Were Giant Australian Animals Really Wiped Out by Humans 65,000 Years Ago?

May 17, 2018 Updated: September 27, 2018

Giant kangaroos and tortoises as big as cars that once roamed Down Under weren’t killed off by humans, according to scientists.

Modern archaeological research suggests that the first settlers reached the remote continent at least 65,000 years ago – almost 20,000 years earlier than previously thought.

This means that humans lived alongside Australia’s huge and astonishing creatures for thousands of years.

Although they hunted them with spears for food and clothes, they are not likely what caused the extinction of Australia’s megafauna.

The megafauna include giant kangaroos that weighed half-a-tonne, 2-tonne wombats, 8 metre (25-foot) long lizards, 190-kilogram (419-pound) flightless birds, 140-kilogram (309-pound) lions, and tortoises the size of cars.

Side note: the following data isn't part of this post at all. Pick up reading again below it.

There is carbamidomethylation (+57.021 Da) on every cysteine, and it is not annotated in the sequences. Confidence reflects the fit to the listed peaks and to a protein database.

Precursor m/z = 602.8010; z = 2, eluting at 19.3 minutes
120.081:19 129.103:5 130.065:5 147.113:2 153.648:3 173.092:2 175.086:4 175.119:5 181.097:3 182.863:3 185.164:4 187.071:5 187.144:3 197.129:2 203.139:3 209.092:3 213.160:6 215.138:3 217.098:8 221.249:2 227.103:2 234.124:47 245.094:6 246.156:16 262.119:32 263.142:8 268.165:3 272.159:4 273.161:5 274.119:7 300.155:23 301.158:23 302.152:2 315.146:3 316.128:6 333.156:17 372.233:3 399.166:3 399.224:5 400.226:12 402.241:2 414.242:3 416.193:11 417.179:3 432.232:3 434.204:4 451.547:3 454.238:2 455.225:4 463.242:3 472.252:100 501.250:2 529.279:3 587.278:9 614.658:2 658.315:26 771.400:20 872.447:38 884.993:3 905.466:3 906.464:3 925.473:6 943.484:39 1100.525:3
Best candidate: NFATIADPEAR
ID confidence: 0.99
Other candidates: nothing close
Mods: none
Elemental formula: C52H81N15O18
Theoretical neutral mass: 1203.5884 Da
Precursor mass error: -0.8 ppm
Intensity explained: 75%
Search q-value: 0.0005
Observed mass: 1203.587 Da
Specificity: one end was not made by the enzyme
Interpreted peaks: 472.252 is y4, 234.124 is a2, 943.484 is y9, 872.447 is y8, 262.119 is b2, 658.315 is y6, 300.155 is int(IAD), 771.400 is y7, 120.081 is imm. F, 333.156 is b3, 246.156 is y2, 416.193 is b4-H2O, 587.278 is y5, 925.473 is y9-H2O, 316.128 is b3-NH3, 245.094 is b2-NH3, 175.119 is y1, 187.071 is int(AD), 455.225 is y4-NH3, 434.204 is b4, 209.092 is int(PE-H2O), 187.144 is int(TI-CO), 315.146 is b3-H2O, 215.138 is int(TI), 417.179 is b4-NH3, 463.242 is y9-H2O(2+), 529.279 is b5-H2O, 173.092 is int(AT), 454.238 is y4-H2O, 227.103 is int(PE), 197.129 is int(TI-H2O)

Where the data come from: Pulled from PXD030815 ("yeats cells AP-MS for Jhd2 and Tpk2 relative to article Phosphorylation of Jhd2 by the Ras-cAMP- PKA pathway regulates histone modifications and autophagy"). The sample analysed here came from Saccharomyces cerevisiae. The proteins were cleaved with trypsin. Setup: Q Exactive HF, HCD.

More than 85 percent of Australia’s mammals, birds, and reptiles weighing more than 50 kilograms (110 pounds) went extinct around 45,000 years ago. It has been debated for years whether climate change or humans wiped them out.

In recent times, scientists have found proof that Aboriginal people have been in Australia for at least 65,000 years—much longer than the 47,000 years believed by some archaeologists.

The evidence comes in the form of ochre “crayons” and other pigments. Edge-ground hatchets, which are believed to the oldest in the world, have also been found along with evidence that these early humans ground seeds and processed plants.

It is thought that the pigments were used for symbolic and artistic expression, while the tools may have been used to cut bark or food from trees.

Professor Ben Marwick, an anthropologist at the University of Washington, said that the findings challenge prevalent theories that place humans in Australia anywhere between 47,000 and 60,000 years ago.

It calls into question the argument that humans caused the extinction of unique megafauna such as giant kangaroos, wombats, and tortoises more than 45,000 years ago.